Louise Brooks from A to Z: C for Cherryvale, Chaplin, Collier, The Chaperone, and Much More.
Cherryvale, Kansas, is the town where Louise was born and lived until around age 12. It was also where she made her dancing debut.
Clara Bow was someone whom Louise knew and revered highly. She felt Clara to be the first natural actress in Hollywood, a title originally put upon Brooks herself. Brooks spoke often of her in interviews, discussing the tumultuous time that Clara had with the studio system over her Brooklyn accent and upbringing. Brooks can be seen discussing Bow in this interview clip from the Hollywood series: https://www.youtube.com/watch?v=XAgVeTW7hNA
The City Gone Wild was a film that Brooks starred in during 1927. Her character went by the name Snuggles Joy, which I'm sure produced in her a giant eye roll. The film was produced by the Famous Players-Lasky, distributed by Paramount and is now, unfortunately, lost.
In an discussion with Kevin Brownlow, Brooks referred to Buster Collier as “the only actor I ever cared for” (Paris, 159). She claimed to have fallen in love with him while they were making Just Another Blonde in New York. The two of them spent nearly every moment together during production, as is evidenced by the many candid shots of them together on set.
Charlie Chaplin was one of the people whose talent Brooks most respected. She is frequently quoted as saying that she “learned everything about acting from watching Martha Graham dance, and learned everything about dancing from watching Charlie Chaplin act.” Brooks and Chaplin had a wild fling for a couple of months in 1925, during which time his film, The Gold Rush, was premiering in New York and Brooks was dancing in the Ziegfeld Follies. There is a notorious story about herself, Chaplin, A.C. Blumenthal and Peggy Fears locking themselves into a hotel room together for a long weekend of lascivious activities, but we won't go into that just now-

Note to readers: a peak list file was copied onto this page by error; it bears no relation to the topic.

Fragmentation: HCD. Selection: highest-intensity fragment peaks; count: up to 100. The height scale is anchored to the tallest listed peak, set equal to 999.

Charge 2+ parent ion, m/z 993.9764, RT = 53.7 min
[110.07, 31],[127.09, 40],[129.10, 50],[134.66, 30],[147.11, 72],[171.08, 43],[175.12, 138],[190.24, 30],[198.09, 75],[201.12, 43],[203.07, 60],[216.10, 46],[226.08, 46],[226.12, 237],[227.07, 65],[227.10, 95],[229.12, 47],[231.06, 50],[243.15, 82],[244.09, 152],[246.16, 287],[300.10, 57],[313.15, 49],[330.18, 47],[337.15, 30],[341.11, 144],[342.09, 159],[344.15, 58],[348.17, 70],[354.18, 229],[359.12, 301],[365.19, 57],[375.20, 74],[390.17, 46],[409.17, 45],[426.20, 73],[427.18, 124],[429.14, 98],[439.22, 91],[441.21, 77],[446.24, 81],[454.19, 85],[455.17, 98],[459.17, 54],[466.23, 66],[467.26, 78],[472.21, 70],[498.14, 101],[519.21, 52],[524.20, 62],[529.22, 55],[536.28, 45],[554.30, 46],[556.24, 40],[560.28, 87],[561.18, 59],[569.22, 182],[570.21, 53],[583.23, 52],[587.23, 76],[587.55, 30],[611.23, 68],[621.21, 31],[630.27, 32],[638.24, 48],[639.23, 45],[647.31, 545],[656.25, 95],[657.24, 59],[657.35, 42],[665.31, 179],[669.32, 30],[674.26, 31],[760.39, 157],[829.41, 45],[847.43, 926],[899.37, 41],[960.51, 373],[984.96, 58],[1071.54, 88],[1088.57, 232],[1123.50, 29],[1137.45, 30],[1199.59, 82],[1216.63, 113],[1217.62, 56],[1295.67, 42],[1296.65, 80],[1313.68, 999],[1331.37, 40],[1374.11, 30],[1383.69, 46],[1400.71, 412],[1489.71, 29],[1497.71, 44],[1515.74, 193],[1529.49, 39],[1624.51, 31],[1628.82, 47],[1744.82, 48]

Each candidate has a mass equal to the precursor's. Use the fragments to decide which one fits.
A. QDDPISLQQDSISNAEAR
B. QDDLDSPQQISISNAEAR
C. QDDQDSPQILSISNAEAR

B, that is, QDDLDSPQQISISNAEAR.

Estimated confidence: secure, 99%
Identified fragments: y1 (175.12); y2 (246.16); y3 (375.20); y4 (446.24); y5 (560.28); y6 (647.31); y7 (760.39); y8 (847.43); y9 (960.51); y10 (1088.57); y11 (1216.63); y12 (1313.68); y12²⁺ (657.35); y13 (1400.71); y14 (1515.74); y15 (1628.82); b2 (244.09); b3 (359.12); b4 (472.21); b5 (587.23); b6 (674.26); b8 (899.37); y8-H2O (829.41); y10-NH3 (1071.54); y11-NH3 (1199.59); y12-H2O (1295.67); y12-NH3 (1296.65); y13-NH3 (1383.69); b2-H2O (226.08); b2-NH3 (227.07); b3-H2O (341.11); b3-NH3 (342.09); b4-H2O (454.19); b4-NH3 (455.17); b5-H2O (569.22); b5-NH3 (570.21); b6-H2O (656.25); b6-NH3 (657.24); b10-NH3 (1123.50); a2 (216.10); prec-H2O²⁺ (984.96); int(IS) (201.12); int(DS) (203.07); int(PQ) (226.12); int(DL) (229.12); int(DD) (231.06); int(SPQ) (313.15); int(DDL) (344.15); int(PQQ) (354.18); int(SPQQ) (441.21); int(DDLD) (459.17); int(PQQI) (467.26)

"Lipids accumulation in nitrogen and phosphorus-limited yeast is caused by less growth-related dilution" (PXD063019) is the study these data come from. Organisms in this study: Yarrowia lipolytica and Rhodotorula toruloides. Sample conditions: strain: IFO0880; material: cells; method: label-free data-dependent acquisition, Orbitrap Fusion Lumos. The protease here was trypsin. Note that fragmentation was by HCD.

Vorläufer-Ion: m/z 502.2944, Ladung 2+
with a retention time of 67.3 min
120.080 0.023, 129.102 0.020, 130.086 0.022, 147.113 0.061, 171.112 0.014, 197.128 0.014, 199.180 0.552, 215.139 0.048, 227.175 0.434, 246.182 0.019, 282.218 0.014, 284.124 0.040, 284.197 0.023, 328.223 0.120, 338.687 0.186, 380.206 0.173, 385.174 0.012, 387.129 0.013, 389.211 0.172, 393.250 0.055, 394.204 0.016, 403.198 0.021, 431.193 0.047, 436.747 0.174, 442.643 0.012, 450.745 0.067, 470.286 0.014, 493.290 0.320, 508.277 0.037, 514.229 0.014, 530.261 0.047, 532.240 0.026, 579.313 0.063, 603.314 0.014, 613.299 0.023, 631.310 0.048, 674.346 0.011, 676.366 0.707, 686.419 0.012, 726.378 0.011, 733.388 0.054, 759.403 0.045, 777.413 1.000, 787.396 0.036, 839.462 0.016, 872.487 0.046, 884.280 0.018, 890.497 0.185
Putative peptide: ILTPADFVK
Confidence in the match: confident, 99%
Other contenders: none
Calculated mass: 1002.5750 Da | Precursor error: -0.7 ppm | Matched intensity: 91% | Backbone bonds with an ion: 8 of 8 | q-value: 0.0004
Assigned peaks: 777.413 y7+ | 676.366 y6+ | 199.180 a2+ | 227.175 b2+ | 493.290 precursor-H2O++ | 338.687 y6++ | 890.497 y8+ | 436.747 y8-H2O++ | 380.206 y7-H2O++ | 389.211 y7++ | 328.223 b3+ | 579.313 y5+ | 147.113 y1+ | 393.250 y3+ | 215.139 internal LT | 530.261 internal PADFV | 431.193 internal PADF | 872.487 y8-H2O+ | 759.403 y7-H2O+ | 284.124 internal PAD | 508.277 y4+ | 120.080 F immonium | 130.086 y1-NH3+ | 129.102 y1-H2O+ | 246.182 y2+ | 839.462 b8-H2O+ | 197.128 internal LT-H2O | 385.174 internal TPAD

The Chaperone is an excellent novel that is loosely based on the early life of Louise Brooks, specifically focusing on her move to New York to dance with Denishawn at age 15. We will be interviewing the author of this book, Laura Moriarty, in the upcoming months, and we’re very excited.
Dan Callahan is an author, film journalist and film historian who has provided us with one of our best interviews about Brooks. Callahan has been reading about her from a young age, and his insights have proven to be truly eye opening. We look forward to sharing some of his interview with you soon!
Link to the Kickstarter for Documentary of a Lost Girl: